- The Washington Times - Sunday, January 4, 2004

It’s not too early to begin counting electoral votes — especially with only 11 months to go before we elect a president.

By my reckoning, if President Bush simply carries the same 30 states he won in 2000 against Al Gore, that would give him 278 electoral votes — eight more than he needs to win a second term.

Mr. Bush carried all of the Southern states: Alabama, Arkansas, Florida, Georgia, Louisiana, Mississippi, North and South Carolina, Mr. Gore’s home state of Tennessee, Texas and Virginia; plus the border states Kentucky, Missouri and West Virginia. In most cases, he won these states by strong margins as a sitting governor. It’s hard now to see him losing any of them this year as an incumbent president with a 60 percent job approval rating.

Florida was a nail-biter three years ago, but now all the polls show the president running strongly there against all his Democratic rivals.

Mr. Bush also carried all of the Western Plains states, including Idaho, North and South Dakota, Montana, Nebraska, Nevada, Colorado, Kansas, Arizona, Oklahoma, Utah, Wyoming and Alaska. These have been dependable Republican states for many decades, so it’s extremely unlikely that they are going to change their voting patterns in the next 11 months, barring some major image-destroying catastrophe.

The addition of Republican-leaning Indiana, Ohio and New Hampshire to Mr. Bush’s list was enough to beat Mr. Gore then and even Howard Dean now.

Moreover, Mr. Bush begins with an additional numerical advantage in the electoral column because some of these states have more electoral votes than they did in 2000, a result of reapportionment and population shifts from the North to the South and West. Mr. Bush’s states gave him a bare 271 electoral vote majority out of 538 back then, but this year he is expected to head into the 2004 election with a larger numerical edge, though the exact number wasn’t available.

The Democratic presidential nominee, on the other hand, must begin by holding on to all the states Mr. Gore won: California, Connecticut, Delaware, Hawaii, Illinois, Iowa, Maine, Maryland, Massachusetts, Michigan, Minnesota, New Jersey, New Mexico, New York, Oregon, Pennsylvania, Rhode Island, Vermont, Washington and Wisconsin plus the District of Columbia.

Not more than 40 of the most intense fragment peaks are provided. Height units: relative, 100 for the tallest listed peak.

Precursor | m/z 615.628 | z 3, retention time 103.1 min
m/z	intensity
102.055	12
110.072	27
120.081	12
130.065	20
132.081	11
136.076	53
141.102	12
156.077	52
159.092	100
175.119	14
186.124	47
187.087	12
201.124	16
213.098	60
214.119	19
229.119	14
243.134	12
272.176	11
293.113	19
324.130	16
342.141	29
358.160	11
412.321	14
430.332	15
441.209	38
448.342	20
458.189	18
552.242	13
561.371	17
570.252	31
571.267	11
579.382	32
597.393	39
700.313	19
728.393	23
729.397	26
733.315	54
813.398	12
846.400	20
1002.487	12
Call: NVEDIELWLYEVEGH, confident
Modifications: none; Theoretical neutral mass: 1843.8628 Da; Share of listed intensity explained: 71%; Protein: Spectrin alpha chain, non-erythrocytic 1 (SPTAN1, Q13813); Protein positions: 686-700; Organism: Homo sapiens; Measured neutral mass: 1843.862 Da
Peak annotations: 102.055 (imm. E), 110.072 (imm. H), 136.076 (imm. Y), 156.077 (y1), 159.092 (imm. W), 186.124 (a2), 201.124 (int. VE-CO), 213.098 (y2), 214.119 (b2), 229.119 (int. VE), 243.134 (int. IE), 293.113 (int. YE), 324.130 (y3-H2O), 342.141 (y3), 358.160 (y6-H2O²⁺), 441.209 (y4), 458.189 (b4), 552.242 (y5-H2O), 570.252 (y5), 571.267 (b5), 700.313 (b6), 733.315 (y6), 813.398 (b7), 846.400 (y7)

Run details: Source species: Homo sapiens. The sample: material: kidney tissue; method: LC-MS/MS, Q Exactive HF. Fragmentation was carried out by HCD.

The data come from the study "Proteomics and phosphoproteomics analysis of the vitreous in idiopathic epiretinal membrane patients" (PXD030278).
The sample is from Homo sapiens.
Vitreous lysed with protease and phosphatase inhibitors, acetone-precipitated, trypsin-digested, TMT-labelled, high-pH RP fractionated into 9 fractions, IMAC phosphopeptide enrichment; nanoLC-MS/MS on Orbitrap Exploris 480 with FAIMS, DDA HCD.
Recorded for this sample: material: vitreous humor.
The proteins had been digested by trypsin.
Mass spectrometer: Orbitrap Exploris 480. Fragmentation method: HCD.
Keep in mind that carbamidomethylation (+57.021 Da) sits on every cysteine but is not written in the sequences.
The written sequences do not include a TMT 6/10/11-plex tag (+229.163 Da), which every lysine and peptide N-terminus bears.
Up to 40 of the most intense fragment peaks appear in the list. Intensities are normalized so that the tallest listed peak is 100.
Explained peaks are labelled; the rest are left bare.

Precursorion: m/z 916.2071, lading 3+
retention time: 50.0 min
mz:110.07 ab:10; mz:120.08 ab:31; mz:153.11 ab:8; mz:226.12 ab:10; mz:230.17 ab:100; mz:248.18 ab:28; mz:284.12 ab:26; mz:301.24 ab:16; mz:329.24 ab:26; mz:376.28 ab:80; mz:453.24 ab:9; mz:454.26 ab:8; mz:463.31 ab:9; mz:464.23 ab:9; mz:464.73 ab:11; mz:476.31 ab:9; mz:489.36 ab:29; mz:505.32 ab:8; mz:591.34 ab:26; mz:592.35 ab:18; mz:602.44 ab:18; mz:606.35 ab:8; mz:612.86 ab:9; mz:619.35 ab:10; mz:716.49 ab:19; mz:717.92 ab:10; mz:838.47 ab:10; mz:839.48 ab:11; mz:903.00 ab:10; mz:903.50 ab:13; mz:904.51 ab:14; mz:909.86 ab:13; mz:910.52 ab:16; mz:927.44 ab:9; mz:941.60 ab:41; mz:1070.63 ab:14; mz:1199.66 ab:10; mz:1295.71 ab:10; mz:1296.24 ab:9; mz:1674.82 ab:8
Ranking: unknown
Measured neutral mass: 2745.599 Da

But even here there has been some slippage. While these states gave Mr. Gore 266 electoral votes, today their electoral number has shrunk to 260 because of population losses in California, Connecticut, the District, Illinois, Michigan, New York, Pennsylvania and Wisconsin.

So the Democrats are going to have to make up those losses somewhere else. But where? And can they even hold on to all the states Mr. Gore carried?

Both questions pose very serious problems for the Democrats’ future presidential prospects.

Democrats have shown in the past that they can compete in the South, but only when their presidential candidate came from the South: Lyndon Johnson in 1964, Jimmy Carter in 1976, and Bill Clinton in 1992 and 1996.

Former Vermont Gov. Howard Dean is about as far away from the South as an Ivy League New Englander can get, and, according to Southern Democrats I’ve spoken to, Mr. Dean doesn’t play that well down there.

This is not only the region where Mr. Bush’s job approval polls are highest, it’s also where support for going to war in Iraq to topple Saddam Hussein was particularly strong.

The anti-Iraq war banner Mr. Dean is proudly carrying is a political loser in the South among white, Democratic swing voters and independents. So the South is solidly Bush territory, as are the Western Plains states, with the possible exception of New Mexico, which remains a toss-up.

On the other hand, most of the Gore states are safe for the Democrats this time.

Clearly, the defeat of Democratic Gov. Gray Davis and Republican Arnold Schwarzenegger’s election suggests that California will be in play this year. Mr. Bush starts off with one-third of the large Hispanic vote there and could do better than that as the economy continues to improve.

Several other Gore states are also toss-ups right now, including Iowa, Oregon and Wisconsin.

Mr. Gore carried Wisconsin and Oregon by fractions. He won Iowa by a mere 4,000 votes out of 1.3 million cast.

So the electoral map clearly favors the Republicans this year, making any Democratic candidacy an uphill climb to get the 270 electoral needed to win back the White House.

For the Democrats, it’s simply a reminder that their party cannot continue to “write off the South” — as one Democratic state chairman complained at a DNC meeting last year — and expect to be competitive in presidential elections.

Donald Lambro, chief political correspondent of The Washington Times, is a nationally syndicated columnist.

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